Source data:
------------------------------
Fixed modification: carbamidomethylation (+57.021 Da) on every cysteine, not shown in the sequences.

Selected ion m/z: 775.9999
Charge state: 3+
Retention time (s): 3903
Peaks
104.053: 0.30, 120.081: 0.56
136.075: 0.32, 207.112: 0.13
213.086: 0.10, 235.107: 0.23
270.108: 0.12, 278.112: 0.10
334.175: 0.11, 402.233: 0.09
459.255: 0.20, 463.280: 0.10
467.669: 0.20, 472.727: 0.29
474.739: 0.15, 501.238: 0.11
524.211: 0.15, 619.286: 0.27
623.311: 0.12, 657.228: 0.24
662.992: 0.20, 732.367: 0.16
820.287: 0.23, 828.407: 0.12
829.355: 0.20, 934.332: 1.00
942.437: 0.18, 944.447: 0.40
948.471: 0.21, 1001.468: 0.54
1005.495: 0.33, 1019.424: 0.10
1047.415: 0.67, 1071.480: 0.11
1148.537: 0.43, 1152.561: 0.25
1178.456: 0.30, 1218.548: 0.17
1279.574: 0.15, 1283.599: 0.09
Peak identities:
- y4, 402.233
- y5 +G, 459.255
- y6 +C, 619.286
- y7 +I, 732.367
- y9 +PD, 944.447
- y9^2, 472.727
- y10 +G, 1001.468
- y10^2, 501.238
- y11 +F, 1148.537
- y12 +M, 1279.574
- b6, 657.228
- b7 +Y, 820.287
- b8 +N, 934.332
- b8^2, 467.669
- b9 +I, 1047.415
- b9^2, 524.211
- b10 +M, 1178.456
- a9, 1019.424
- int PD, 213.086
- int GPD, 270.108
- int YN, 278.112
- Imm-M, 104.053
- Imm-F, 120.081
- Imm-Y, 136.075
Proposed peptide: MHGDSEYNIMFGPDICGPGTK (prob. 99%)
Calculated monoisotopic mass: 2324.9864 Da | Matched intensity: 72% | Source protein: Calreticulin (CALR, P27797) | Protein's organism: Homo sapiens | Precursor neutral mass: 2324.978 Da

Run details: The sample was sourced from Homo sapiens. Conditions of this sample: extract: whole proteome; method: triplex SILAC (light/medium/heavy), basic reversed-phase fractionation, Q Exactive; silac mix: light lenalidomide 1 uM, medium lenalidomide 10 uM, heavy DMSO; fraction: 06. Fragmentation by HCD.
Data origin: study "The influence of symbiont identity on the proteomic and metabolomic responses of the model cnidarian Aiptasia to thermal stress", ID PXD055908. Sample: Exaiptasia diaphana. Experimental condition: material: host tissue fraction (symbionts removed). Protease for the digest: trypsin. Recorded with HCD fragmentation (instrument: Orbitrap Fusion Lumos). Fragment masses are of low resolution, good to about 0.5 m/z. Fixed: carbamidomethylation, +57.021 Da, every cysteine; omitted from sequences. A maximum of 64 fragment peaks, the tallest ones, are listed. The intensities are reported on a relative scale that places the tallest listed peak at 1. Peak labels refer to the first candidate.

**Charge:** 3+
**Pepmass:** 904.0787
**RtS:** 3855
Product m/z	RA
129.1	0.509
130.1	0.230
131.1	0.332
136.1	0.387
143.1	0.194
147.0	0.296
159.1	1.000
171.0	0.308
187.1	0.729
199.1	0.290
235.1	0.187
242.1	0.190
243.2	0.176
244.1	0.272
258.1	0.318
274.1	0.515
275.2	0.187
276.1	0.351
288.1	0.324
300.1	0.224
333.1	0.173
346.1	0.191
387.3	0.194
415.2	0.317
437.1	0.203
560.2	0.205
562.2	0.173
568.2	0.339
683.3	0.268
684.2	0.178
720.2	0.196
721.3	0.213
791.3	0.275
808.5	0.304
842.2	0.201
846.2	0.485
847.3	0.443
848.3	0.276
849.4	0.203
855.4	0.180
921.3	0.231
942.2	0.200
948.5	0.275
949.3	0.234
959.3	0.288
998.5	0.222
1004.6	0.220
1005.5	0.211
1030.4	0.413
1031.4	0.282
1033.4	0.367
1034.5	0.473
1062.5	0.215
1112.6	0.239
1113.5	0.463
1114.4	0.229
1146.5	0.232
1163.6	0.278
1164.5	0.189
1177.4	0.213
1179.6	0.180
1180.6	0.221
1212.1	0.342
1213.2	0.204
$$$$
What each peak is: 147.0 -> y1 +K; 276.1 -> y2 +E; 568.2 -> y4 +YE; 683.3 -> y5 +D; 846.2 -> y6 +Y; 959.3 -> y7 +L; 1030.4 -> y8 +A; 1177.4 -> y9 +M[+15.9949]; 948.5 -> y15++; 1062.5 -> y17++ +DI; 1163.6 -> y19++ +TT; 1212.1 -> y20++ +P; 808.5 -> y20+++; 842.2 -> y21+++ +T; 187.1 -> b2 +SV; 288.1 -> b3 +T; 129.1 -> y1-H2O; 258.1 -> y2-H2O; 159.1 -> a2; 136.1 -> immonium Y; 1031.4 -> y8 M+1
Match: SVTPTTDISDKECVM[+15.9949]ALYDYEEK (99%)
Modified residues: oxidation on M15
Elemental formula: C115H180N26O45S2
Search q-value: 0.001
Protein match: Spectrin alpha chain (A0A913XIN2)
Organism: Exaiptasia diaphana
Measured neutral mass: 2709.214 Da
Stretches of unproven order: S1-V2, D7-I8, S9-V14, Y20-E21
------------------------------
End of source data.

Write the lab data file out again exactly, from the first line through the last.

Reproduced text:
Fixed modification: carbamidomethylation (+57.021 Da) on every cysteine, not shown in the sequences.

Selected ion m/z: 775.9999
Charge state: 3+
Retention time (s): 3903
Peaks
104.053: 0.30, 120.081: 0.56
136.075: 0.32, 207.112: 0.13
213.086: 0.10, 235.107: 0.23
270.108: 0.12, 278.112: 0.10
334.175: 0.11, 402.233: 0.09
459.255: 0.20, 463.280: 0.10
467.669: 0.20, 472.727: 0.29
474.739: 0.15, 501.238: 0.11
524.211: 0.15, 619.286: 0.27
623.311: 0.12, 657.228: 0.24
662.992: 0.20, 732.367: 0.16
820.287: 0.23, 828.407: 0.12
829.355: 0.20, 934.332: 1.00
942.437: 0.18, 944.447: 0.40
948.471: 0.21, 1001.468: 0.54
1005.495: 0.33, 1019.424: 0.10
1047.415: 0.67, 1071.480: 0.11
1148.537: 0.43, 1152.561: 0.25
1178.456: 0.30, 1218.548: 0.17
1279.574: 0.15, 1283.599: 0.09
Peak identities:
- y4, 402.233
- y5 +G, 459.255
- y6 +C, 619.286
- y7 +I, 732.367
- y9 +PD, 944.447
- y9^2, 472.727
- y10 +G, 1001.468
- y10^2, 501.238
- y11 +F, 1148.537
- y12 +M, 1279.574
- b6, 657.228
- b7 +Y, 820.287
- b8 +N, 934.332
- b8^2, 467.669
- b9 +I, 1047.415
- b9^2, 524.211
- b10 +M, 1178.456
- a9, 1019.424
- int PD, 213.086
- int GPD, 270.108
- int YN, 278.112
- Imm-M, 104.053
- Imm-F, 120.081
- Imm-Y, 136.075
Proposed peptide: MHGDSEYNIMFGPDICGPGTK (prob. 99%)
Calculated monoisotopic mass: 2324.9864 Da | Matched intensity: 72% | Source protein: Calreticulin (CALR, P27797) | Protein's organism: Homo sapiens | Precursor neutral mass: 2324.978 Da

Run details: The sample was sourced from Homo sapiens. Conditions of this sample: extract: whole proteome; method: triplex SILAC (light/medium/heavy), basic reversed-phase fractionation, Q Exactive; silac mix: light lenalidomide 1 uM, medium lenalidomide 10 uM, heavy DMSO; fraction: 06. Fragmentation by HCD.
Data origin: study "The influence of symbiont identity on the proteomic and metabolomic responses of the model cnidarian Aiptasia to thermal stress", ID PXD055908. Sample: Exaiptasia diaphana. Experimental condition: material: host tissue fraction (symbionts removed). Protease for the digest: trypsin. Recorded with HCD fragmentation (instrument: Orbitrap Fusion Lumos). Fragment masses are of low resolution, good to about 0.5 m/z. Fixed: carbamidomethylation, +57.021 Da, every cysteine; omitted from sequences. A maximum of 64 fragment peaks, the tallest ones, are listed. The intensities are reported on a relative scale that places the tallest listed peak at 1. Peak labels refer to the first candidate.

**Charge:** 3+
**Pepmass:** 904.0787
**RtS:** 3855
Product m/z	RA
129.1	0.509
130.1	0.230
131.1	0.332
136.1	0.387
143.1	0.194
147.0	0.296
159.1	1.000
171.0	0.308
187.1	0.729
199.1	0.290
235.1	0.187
242.1	0.190
243.2	0.176
244.1	0.272
258.1	0.318
274.1	0.515
275.2	0.187
276.1	0.351
288.1	0.324
300.1	0.224
333.1	0.173
346.1	0.191
387.3	0.194
415.2	0.317
437.1	0.203
560.2	0.205
562.2	0.173
568.2	0.339
683.3	0.268
684.2	0.178
720.2	0.196
721.3	0.213
791.3	0.275
808.5	0.304
842.2	0.201
846.2	0.485
847.3	0.443
848.3	0.276
849.4	0.203
855.4	0.180
921.3	0.231
942.2	0.200
948.5	0.275
949.3	0.234
959.3	0.288
998.5	0.222
1004.6	0.220
1005.5	0.211
1030.4	0.413
1031.4	0.282
1033.4	0.367
1034.5	0.473
1062.5	0.215
1112.6	0.239
1113.5	0.463
1114.4	0.229
1146.5	0.232
1163.6	0.278
1164.5	0.189
1177.4	0.213
1179.6	0.180
1180.6	0.221
1212.1	0.342
1213.2	0.204
$$$$
What each peak is: 147.0 -> y1 +K; 276.1 -> y2 +E; 568.2 -> y4 +YE; 683.3 -> y5 +D; 846.2 -> y6 +Y; 959.3 -> y7 +L; 1030.4 -> y8 +A; 1177.4 -> y9 +M[+15.9949]; 948.5 -> y15++; 1062.5 -> y17++ +DI; 1163.6 -> y19++ +TT; 1212.1 -> y20++ +P; 808.5 -> y20+++; 842.2 -> y21+++ +T; 187.1 -> b2 +SV; 288.1 -> b3 +T; 129.1 -> y1-H2O; 258.1 -> y2-H2O; 159.1 -> a2; 136.1 -> immonium Y; 1031.4 -> y8 M+1
Match: SVTPTTDISDKECVM[+15.9949]ALYDYEEK (99%)
Modified residues: oxidation on M15
Elemental formula: C115H180N26O45S2
Search q-value: 0.001
Protein match: Spectrin alpha chain (A0A913XIN2)
Organism: Exaiptasia diaphana
Measured neutral mass: 2709.214 Da
Stretches of unproven order: S1-V2, D7-I8, S9-V14, Y20-E21